Standing seam roofs come in plain galvanized or galvalume and also with colored coatings depending on your supplier.
Where snow is a concern, this is your best option. Snow and ice can build up but as the water flows, it will be below the ice and snow on top of the roof panel. No chance for water damage here!
Architectural roof panel systems are generally for steeper pitched
roofs – roofs that you will see most of.
These panels come in many different profiles. They can be screw-down or a standing seam style.
Most are colored to compliment the architectural features of the building – hence the name. Many are available is premium colors – again for a premium in price.
Architectural roof panels are often more expensive than the types listed above but they can add a tremendous punch in terms of aesthetics.
Insulated roofing systems have panels with two metal "skins" – an
interior skin and an exterior.
Between the two layers of steel is a foam insulation core. This core can range from 1" to 6" thick and sometimes even thicker depending on the manufacturer.
This type of panel is also used in the manufacture of cooler and freezer rooms – which tells you how efficient they can be.
Most of these panels are tongue-and-grooved. They are often held in place by special clips that are fastened to your structure. The clips do not touch the outer metal skin so there is little or no thermal transfer from the outer skin to the inner skin.
The panels come with colored coatings on the inside and out. The skins can have the same color or different colors inside and out.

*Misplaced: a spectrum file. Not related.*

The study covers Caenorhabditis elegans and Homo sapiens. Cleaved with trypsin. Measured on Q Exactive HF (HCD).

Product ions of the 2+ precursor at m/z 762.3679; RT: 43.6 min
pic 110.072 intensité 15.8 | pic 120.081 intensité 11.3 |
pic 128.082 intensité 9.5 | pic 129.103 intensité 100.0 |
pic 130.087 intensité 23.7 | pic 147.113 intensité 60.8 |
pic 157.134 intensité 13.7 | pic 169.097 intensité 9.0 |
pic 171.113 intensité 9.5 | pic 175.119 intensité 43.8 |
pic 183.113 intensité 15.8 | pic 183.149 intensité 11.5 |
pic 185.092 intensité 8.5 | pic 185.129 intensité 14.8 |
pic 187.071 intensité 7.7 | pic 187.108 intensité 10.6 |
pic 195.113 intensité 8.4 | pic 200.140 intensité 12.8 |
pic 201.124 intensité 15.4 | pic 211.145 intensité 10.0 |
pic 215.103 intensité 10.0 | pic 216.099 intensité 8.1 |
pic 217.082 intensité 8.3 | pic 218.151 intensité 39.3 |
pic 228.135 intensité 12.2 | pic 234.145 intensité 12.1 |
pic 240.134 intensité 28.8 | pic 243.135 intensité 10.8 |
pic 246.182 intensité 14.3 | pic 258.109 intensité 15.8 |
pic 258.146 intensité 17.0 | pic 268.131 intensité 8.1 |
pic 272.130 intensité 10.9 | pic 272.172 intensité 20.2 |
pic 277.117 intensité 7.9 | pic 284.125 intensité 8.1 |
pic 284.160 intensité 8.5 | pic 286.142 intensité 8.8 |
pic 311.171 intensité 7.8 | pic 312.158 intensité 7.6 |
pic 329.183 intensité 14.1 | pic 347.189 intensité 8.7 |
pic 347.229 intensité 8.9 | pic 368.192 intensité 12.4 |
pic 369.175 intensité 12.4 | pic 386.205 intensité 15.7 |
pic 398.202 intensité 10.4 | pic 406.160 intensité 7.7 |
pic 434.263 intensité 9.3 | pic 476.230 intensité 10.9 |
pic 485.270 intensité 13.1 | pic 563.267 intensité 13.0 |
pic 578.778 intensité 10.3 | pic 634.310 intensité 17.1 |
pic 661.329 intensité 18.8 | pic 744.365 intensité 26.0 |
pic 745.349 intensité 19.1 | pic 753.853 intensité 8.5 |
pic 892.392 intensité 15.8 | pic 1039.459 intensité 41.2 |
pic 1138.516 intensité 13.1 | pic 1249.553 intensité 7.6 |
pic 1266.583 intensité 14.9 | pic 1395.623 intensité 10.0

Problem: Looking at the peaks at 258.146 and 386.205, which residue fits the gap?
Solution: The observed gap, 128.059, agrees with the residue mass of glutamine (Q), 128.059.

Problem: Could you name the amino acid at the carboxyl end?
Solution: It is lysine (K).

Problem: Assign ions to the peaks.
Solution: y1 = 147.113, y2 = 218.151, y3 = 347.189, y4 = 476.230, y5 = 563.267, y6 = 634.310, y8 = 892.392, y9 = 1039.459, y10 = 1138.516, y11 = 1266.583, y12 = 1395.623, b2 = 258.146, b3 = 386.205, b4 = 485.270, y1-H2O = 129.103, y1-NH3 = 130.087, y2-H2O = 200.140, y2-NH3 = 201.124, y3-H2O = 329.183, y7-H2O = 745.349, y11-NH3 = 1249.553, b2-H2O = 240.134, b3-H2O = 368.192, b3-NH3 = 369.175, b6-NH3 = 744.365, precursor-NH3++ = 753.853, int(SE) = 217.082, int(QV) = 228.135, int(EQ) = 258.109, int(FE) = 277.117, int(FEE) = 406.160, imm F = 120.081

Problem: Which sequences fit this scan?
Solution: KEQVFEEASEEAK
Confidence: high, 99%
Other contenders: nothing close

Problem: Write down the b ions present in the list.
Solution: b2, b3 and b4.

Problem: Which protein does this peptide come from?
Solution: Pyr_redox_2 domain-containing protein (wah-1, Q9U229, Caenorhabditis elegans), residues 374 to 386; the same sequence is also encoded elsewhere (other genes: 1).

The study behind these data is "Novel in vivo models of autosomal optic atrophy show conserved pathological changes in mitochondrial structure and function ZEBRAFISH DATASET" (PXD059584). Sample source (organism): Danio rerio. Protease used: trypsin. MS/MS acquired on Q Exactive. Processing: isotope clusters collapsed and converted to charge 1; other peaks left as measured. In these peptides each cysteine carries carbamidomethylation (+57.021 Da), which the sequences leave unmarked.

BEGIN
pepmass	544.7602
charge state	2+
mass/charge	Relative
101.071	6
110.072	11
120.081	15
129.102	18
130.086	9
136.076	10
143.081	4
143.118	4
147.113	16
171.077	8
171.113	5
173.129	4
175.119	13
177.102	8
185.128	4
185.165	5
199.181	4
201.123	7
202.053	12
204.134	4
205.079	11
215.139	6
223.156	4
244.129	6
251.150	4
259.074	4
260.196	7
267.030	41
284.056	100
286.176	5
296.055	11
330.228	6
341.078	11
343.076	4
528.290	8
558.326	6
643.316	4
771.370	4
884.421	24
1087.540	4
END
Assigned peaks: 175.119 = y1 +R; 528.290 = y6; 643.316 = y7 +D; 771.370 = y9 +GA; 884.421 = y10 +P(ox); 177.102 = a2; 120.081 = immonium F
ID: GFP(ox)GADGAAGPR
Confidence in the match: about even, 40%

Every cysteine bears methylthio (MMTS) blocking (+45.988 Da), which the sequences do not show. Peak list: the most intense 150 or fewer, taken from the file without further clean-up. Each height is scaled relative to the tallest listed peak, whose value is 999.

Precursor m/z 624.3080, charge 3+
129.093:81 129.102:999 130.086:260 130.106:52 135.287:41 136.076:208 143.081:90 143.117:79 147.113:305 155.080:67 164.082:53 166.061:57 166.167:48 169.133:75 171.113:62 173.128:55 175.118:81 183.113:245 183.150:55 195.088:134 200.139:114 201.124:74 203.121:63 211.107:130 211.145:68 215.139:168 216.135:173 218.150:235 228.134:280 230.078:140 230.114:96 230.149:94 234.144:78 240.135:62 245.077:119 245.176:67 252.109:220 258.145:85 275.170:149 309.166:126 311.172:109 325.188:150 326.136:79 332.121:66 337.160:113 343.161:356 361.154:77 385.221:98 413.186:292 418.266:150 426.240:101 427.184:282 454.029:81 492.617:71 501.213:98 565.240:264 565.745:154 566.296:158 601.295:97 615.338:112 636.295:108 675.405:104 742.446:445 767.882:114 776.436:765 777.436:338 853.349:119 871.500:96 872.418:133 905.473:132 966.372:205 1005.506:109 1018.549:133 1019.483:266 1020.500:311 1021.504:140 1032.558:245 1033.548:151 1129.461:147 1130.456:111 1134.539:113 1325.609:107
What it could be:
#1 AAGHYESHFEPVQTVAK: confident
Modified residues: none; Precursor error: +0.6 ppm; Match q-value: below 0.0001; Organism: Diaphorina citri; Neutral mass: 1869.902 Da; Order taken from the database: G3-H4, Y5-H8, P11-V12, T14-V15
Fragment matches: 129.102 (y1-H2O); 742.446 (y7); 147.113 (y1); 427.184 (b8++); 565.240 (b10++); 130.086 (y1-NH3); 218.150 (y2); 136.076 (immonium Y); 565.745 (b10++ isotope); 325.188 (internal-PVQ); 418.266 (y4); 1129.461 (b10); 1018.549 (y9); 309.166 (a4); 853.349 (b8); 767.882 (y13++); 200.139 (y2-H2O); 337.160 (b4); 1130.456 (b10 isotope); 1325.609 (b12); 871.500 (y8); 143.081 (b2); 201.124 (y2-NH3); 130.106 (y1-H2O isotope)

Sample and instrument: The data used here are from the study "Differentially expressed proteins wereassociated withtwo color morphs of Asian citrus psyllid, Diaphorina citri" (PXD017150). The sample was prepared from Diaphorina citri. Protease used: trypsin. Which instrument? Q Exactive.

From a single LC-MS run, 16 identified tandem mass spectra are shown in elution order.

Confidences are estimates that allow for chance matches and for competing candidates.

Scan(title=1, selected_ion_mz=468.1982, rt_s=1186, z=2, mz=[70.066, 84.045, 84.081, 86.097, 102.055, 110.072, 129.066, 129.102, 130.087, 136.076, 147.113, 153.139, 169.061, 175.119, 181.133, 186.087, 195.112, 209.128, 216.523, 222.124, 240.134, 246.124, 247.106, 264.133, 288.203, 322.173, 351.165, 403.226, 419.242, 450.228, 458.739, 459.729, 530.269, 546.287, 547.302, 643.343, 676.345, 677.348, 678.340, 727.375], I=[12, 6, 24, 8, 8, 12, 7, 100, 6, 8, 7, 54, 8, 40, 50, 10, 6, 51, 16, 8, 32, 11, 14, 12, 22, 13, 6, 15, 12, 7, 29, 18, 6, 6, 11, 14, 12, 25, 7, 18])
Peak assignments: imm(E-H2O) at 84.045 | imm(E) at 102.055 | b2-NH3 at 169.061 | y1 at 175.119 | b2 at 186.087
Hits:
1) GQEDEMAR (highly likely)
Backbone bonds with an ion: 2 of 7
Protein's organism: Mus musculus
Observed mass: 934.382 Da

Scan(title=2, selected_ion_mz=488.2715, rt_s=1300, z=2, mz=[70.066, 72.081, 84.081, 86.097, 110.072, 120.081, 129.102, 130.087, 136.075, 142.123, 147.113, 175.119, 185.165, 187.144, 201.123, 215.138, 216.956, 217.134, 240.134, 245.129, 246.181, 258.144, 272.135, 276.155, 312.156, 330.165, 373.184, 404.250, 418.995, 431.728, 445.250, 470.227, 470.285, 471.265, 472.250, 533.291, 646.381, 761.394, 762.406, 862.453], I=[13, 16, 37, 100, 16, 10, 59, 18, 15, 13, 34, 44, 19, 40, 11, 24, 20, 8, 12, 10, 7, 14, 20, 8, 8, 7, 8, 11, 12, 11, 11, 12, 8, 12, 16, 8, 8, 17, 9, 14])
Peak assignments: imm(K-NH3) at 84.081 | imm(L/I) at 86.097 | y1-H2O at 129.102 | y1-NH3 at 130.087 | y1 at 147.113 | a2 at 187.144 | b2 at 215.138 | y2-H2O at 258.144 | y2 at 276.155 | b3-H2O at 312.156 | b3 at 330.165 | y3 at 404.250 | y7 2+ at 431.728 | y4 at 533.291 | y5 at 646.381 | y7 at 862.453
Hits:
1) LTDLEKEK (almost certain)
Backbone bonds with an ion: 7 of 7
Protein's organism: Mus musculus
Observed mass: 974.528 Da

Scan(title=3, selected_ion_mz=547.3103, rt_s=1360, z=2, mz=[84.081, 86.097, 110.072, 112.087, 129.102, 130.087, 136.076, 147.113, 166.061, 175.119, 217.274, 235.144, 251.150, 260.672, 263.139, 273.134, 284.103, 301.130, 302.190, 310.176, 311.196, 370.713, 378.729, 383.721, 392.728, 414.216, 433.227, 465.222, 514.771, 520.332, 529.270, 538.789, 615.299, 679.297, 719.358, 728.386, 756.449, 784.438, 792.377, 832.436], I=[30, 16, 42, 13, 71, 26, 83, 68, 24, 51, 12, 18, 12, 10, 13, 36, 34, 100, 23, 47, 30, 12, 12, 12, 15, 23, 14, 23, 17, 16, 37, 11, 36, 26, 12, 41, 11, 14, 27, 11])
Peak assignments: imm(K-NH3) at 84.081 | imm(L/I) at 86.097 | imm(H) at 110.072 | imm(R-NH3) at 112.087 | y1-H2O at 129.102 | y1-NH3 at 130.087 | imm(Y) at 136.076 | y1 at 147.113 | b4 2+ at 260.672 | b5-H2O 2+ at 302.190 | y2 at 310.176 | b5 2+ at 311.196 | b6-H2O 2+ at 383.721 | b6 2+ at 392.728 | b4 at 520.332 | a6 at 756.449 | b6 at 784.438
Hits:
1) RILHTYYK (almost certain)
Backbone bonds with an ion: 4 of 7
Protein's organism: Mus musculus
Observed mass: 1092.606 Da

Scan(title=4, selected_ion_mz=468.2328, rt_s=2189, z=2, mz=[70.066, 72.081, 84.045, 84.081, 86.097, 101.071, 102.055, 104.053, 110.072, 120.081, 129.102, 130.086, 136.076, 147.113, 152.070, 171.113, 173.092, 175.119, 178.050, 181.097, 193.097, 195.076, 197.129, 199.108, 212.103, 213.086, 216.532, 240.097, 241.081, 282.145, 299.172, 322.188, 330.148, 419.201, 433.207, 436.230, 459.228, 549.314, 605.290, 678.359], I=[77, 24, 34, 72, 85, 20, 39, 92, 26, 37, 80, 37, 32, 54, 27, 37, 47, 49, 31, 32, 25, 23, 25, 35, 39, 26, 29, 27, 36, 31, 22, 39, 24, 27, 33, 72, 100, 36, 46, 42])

Again, these roof panels are more expensive however you have the added benefit of insulation and an interior liner both of which will be discussed in a later installment.
When deciding on your preferred roofing system keep in mind these few tips:
Pre-engineered metal building are generally "economized". Unless specified otherwise by you, the slope will likely be fairly flat – as low as ¼" in 12" for a standing seam roof. You will therefore see very little of your roof.
Galvanized or galvalume are your best price options.
For higher pitched roofs you may wish to use an architectural roofing panel to add aesthetic appeal to your building.
Consider what equipment might be placed on the roof. This may dictate which system is most suitable.
You can often purchase extended perforation warranties for certain roof types.
Make your roofing system choice and then check out our next installment in this series.
Step 3 Planning and Constructing Metal Building Kits – Siding Options
What to Do Next
· Check out the other articles relating to metal building kits and residential building packages on our Metal Building Kits Articles Map
· Check out the merchants relating to metal building kits here.
New Series! How To Plan and Build Your New Metal Building Kit!